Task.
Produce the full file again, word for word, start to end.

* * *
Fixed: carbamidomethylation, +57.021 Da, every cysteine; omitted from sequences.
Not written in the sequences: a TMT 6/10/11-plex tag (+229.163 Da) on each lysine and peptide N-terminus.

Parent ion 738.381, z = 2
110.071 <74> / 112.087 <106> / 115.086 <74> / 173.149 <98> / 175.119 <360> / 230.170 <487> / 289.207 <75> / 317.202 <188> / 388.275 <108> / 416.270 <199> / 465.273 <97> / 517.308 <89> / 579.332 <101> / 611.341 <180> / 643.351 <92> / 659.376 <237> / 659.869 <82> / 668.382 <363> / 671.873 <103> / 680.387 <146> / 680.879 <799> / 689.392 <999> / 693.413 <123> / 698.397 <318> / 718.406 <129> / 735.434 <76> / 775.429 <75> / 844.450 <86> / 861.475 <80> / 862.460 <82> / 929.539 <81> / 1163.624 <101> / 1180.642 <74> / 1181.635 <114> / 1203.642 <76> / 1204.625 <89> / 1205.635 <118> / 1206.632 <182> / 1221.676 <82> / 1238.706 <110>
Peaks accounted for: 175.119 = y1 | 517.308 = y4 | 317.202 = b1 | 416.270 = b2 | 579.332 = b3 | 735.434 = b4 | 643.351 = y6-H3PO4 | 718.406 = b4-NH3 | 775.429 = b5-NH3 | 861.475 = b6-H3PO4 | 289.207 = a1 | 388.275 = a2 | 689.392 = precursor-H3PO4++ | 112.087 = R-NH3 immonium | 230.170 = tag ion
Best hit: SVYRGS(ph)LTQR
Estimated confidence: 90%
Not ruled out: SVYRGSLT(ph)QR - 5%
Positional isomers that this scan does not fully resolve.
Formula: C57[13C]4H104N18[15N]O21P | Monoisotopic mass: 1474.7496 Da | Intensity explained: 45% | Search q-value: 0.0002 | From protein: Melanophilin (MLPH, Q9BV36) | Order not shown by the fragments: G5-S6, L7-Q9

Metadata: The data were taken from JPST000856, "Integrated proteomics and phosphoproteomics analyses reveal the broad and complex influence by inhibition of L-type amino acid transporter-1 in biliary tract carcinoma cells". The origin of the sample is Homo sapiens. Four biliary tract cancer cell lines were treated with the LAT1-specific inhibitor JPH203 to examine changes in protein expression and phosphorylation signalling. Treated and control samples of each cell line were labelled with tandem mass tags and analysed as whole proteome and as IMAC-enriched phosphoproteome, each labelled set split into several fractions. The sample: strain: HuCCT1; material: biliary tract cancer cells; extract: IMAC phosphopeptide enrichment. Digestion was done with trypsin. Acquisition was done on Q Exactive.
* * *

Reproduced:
Fixed: carbamidomethylation, +57.021 Da, every cysteine; omitted from sequences.
Not written in the sequences: a TMT 6/10/11-plex tag (+229.163 Da) on each lysine and peptide N-terminus.

Parent ion 738.381, z = 2
110.071 <74> / 112.087 <106> / 115.086 <74> / 173.149 <98> / 175.119 <360> / 230.170 <487> / 289.207 <75> / 317.202 <188> / 388.275 <108> / 416.270 <199> / 465.273 <97> / 517.308 <89> / 579.332 <101> / 611.341 <180> / 643.351 <92> / 659.376 <237> / 659.869 <82> / 668.382 <363> / 671.873 <103> / 680.387 <146> / 680.879 <799> / 689.392 <999> / 693.413 <123> / 698.397 <318> / 718.406 <129> / 735.434 <76> / 775.429 <75> / 844.450 <86> / 861.475 <80> / 862.460 <82> / 929.539 <81> / 1163.624 <101> / 1180.642 <74> / 1181.635 <114> / 1203.642 <76> / 1204.625 <89> / 1205.635 <118> / 1206.632 <182> / 1221.676 <82> / 1238.706 <110>
Peaks accounted for: 175.119 = y1 | 517.308 = y4 | 317.202 = b1 | 416.270 = b2 | 579.332 = b3 | 735.434 = b4 | 643.351 = y6-H3PO4 | 718.406 = b4-NH3 | 775.429 = b5-NH3 | 861.475 = b6-H3PO4 | 289.207 = a1 | 388.275 = a2 | 689.392 = precursor-H3PO4++ | 112.087 = R-NH3 immonium | 230.170 = tag ion
Best hit: SVYRGS(ph)LTQR
Estimated confidence: 90%
Not ruled out: SVYRGSLT(ph)QR - 5%
Positional isomers that this scan does not fully resolve.
Formula: C57[13C]4H104N18[15N]O21P | Monoisotopic mass: 1474.7496 Da | Intensity explained: 45% | Search q-value: 0.0002 | From protein: Melanophilin (MLPH, Q9BV36) | Order not shown by the fragments: G5-S6, L7-Q9

Metadata: The data were taken from JPST000856, "Integrated proteomics and phosphoproteomics analyses reveal the broad and complex influence by inhibition of L-type amino acid transporter-1 in biliary tract carcinoma cells". The origin of the sample is Homo sapiens. Four biliary tract cancer cell lines were treated with the LAT1-specific inhibitor JPH203 to examine changes in protein expression and phosphorylation signalling. Treated and control samples of each cell line were labelled with tandem mass tags and analysed as whole proteome and as IMAC-enriched phosphoproteome, each labelled set split into several fractions. The sample: strain: HuCCT1; material: biliary tract cancer cells; extract: IMAC phosphopeptide enrichment. Digestion was done with trypsin. Acquisition was done on Q Exactive.